How to stop being a BAD friend: 10 things you need to do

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If you think you’re a bad friend, you probably have an idea what you’re doing to deserve that title.

If so, find ways to correct those behaviors.

Here are 10 things you can do to stop being a bad friend. It might cover some of the behaviors you are already aware of.

1. Put in the effort.

Friendships require effort. Close friendships require more effort than casual ones.

If you want to maintain a close friendship with someone, you must show willing.

Be the one to instigate contact sometimes.

Be the one to suggest meeting up, and then plan it out, sometimes.

Be the one to take on the mental and emotional load, sometimes.

Don’t be the only one to do these things. But do them enough so that your friends recognize your effort.

A good friendship is one in which effort is expended roughly equally.

2. Treat your friends as equals.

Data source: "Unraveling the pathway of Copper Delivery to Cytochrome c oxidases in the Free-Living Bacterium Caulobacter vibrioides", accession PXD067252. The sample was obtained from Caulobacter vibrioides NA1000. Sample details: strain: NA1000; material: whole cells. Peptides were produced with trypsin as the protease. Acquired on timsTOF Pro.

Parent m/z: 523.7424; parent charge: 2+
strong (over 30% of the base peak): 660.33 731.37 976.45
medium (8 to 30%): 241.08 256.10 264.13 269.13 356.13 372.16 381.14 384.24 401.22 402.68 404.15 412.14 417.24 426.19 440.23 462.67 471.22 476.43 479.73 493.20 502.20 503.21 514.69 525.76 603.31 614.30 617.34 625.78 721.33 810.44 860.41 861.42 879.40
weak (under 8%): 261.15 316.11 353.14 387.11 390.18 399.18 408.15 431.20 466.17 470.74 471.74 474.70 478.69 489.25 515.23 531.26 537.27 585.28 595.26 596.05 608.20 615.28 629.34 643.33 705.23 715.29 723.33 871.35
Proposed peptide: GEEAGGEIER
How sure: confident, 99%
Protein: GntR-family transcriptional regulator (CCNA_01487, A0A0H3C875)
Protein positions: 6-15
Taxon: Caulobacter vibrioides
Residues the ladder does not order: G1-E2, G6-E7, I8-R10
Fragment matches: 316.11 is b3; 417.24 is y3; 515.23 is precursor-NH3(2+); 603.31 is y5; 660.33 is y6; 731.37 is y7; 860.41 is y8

I assume your friends are human beings, right?

Then they are your equals.

They deserve to be treated with the same amount of respect as any other person.

What does this look like in a friendship?

It means each friend’s thoughts and opinions matter equally.

It means each friend’s preferences matter equally.

It means each friend’s feelings are equally as important.

Remember that and act as such.

This not only means making sure you don’t treat your friends as somehow inferior or less worthy, but also not treating them as superior or more worthy.

3. Treat your friends how THEY want to be treated.

There’s a common saying that goes something along the lines of, “Treat others how you would like to be treated.”

But this is wrong.

You should treat your friends how they would like to be treated.

You and they may have quite different preferences, tolerances, personalities.

As such, you may like to be treated in different ways.

For example, you might like sarcastic humor and people roasting you, but do your friends? If not, don’t do those things.

How do you know how they want to be treated?

Ask them!

It’s not complicated.

4. Be a friend in bad weather and fair weather.

You’ve probably heard of fair-weather friends.

You know, the type who disappears from the scene when things get “heavy” emotionally or practically speaking.

Perhaps you are one.

Well, to stop being a bad friend, you need to stop being a fair-weather friend.